On an interesting note W-4, David Gibney's weatherstripped sashes with no storm, easily surpassed the IECC for air infiltration. The U-value would be higher without a storm (thermal break etc) and the sashes are not protected by a storm, but very interesting on air infiltration.

sschoberg
Posts: 49
Joined: June 9th, 2011, 9:43 pm

Re: Wood Storm Window, with weatherstrip (draft)

Postby sschoberg » March 21st, 2012, 9:05 pm

Up to this point we have not weather stripped wood storm window either, but with all the comments and discussion I am reconsidering doing so on select storms. I just need to find a weather strip system I like. but I will be adding vent holes in the bottom rails (with a cover) of our fixed glass storms when I do weather strip. Not sure whether I will offer weather stripping on our insert storms as yet. I guess our next big project is to set up a wind testing device. R & D is going to be necessary I think,

sschoberg
Posts: 49
Joined: June 9th, 2011, 9:43 pm

Re: Wood Storm Window, with weatherstrip (draft)

Postby sschoberg » March 22nd, 2012, 8:56 am

I dont remember how David Gibney weather stripped his prime window and would be interested in some pics and description on what he used. I really do think you can weather strip the prime adequately and still achieve full easy functionability. I also think this is where the emphasis should be rather than weather stripping the storms. As more research and testing is done new products will follow and it will be easier to achieve the desired wind resistance on windows. Till then it may be necessary to weather strip wood storm windows.

I do remember seeing the door seal type wood weather strip on one and didn't care for it. Just dont like little strips of stuff tacked on to original windows. I do like Drew's rubber V seal. I also like the hollow vinyl bulb kerfed into the edge or perimeter of the whole sash, leaving 2 small drain or weep holes on the bottom. however sometimes you can see the bulb when looking directly at the perimeter of the storm from the exterior and I do not particularly like that. Hidden is winnin is best for weather stripping for me.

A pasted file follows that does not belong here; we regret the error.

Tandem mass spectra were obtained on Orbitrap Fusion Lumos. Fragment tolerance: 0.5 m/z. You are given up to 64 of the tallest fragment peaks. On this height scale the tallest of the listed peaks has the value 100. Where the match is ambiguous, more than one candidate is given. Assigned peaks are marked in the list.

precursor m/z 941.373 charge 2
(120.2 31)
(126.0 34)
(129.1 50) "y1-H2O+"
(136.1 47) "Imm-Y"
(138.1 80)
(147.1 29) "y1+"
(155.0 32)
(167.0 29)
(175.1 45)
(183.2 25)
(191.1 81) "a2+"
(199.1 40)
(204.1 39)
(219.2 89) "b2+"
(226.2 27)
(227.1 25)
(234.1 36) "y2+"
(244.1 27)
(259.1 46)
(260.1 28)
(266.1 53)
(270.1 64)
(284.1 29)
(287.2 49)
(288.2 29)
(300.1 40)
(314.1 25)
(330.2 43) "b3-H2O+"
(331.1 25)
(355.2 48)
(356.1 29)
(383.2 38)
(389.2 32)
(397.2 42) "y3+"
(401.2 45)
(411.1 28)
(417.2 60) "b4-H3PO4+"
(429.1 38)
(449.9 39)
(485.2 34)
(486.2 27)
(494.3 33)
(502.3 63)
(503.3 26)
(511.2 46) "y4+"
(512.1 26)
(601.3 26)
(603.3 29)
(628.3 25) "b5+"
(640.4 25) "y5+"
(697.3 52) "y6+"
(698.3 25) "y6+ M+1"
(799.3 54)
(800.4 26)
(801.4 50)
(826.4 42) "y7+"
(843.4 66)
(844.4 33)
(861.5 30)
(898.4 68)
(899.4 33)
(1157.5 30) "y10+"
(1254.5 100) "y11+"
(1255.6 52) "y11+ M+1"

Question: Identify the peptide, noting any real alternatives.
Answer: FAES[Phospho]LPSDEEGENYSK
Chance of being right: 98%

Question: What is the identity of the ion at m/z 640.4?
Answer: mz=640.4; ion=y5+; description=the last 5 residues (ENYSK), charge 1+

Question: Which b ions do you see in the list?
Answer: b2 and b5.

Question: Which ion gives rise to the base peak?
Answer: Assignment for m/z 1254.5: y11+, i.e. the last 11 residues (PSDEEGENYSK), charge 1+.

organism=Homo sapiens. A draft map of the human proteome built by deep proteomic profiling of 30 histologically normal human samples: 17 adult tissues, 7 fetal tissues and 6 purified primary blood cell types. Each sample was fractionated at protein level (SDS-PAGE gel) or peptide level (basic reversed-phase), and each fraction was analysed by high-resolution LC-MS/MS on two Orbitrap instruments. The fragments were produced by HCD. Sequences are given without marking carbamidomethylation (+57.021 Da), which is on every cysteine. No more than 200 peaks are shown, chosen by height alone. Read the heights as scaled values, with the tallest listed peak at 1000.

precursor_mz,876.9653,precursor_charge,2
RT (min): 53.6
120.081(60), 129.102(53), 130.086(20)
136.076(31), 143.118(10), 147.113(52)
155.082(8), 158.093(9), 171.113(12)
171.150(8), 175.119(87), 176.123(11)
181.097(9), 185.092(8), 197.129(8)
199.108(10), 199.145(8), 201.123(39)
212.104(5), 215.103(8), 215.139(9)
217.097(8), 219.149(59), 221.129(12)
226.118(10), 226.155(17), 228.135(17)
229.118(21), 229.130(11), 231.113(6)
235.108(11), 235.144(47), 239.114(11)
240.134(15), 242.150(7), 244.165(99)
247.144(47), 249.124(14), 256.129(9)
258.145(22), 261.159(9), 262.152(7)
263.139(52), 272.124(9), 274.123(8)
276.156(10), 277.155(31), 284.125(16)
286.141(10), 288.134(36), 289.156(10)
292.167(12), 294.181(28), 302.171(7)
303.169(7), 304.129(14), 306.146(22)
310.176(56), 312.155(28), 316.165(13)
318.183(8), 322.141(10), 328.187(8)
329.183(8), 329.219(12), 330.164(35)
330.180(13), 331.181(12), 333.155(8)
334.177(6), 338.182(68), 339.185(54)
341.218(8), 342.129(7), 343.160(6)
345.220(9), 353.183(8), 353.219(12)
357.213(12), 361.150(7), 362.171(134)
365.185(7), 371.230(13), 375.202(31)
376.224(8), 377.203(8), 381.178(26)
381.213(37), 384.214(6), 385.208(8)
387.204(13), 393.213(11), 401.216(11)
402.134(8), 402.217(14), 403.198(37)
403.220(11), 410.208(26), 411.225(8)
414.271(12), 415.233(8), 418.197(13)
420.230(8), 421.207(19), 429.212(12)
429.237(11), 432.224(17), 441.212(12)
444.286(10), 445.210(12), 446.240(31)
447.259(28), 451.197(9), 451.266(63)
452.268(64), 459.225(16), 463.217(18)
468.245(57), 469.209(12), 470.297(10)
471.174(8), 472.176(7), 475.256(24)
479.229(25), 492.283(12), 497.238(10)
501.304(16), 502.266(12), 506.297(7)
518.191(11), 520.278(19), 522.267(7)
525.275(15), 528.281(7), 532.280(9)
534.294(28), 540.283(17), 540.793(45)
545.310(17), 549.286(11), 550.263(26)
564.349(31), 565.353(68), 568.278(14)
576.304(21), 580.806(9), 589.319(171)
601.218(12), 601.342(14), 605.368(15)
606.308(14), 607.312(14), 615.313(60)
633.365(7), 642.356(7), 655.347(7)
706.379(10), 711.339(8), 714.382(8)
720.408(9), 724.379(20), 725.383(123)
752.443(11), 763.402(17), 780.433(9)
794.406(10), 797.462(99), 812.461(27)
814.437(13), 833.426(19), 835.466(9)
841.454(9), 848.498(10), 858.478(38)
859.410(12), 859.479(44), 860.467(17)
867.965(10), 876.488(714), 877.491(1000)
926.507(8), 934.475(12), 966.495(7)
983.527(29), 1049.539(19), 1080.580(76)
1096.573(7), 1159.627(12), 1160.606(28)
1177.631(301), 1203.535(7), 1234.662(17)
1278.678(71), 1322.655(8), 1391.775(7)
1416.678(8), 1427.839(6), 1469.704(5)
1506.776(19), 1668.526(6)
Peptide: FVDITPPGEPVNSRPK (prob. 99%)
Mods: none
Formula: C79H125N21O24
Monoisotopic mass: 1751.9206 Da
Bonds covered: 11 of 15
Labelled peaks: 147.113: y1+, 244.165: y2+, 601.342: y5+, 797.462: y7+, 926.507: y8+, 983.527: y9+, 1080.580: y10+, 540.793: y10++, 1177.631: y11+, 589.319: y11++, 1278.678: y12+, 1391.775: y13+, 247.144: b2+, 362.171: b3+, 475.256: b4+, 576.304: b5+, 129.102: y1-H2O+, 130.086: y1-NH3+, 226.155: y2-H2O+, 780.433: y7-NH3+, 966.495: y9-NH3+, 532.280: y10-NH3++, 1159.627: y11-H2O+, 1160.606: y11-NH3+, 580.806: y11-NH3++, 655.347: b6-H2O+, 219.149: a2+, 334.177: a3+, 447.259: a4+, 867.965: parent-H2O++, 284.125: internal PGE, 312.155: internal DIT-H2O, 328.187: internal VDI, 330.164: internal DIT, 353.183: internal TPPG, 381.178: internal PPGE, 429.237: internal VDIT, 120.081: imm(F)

and for the record and even with your experience doing so, I just cannot see relying 2- 1/8" weep holes on the lowest point of the window to be able provide adequate periodic ventilation on various types of windows. I've seen many of weep hole get plugged with dirt and debris after a few year resulting in the loss of any function. In addition they 'll let insects in ( at least till they do get plugged) 100% of the time.

In particular on those 6" storm windows and in special circumtsances they may even need addition vent holes on the top rail. The idea is to creat a dryer air current between the prime and storm periodically. I don't think we can discount the importance of having a way to adequately ventiate when needed on weather stripped storm windows. Key words would be "when needed".

johnleeke
Posts: 375
Joined: April 13th, 2011, 7:34 pm
Full Name: John Leeke
Location: Portland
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Re: Wood Storm Window, with weatherstrip (draft)

Postby johnleeke » August 21st, 2012, 9:12 am

Steve Schoberg writes:
>>As far as a completely different standard for wood storms without weather stripping seems redundant.
The same standard can be used for both with the addition of the added vent holes to be used when storm is weather stripped.<<

These Standards are designed to include more than one way to do any particular task, like add a storm window.

There are so many variables (like climate, design of the window, budget of the project, whether or not energy needs to be saved, etc.) that a single standard would be so complicated that many could not understand it.

For this reason we have designed these standards so they can include more than one standard on a topic like "add a storm window."

Steve, if you want a standard on storms with no weather stripping and with ventilation ports, then you write it up. Click on this link to learn how:
viewtopic.php?f=23&t=150
John
Standards Co-Founder
Standards Editor

http://www.HistoricHomeWorks.com

Bob Yapp
Posts: 59
Joined: May 9th, 2011, 8:39 am

Re: Wood Storm Window, with weatherstrip (draft)

Postby Bob Yapp » August 27th, 2012, 1:14 pm

I prefere the rubber tube in the metal or wood door stripping be EPDM rubber and niot vinyl.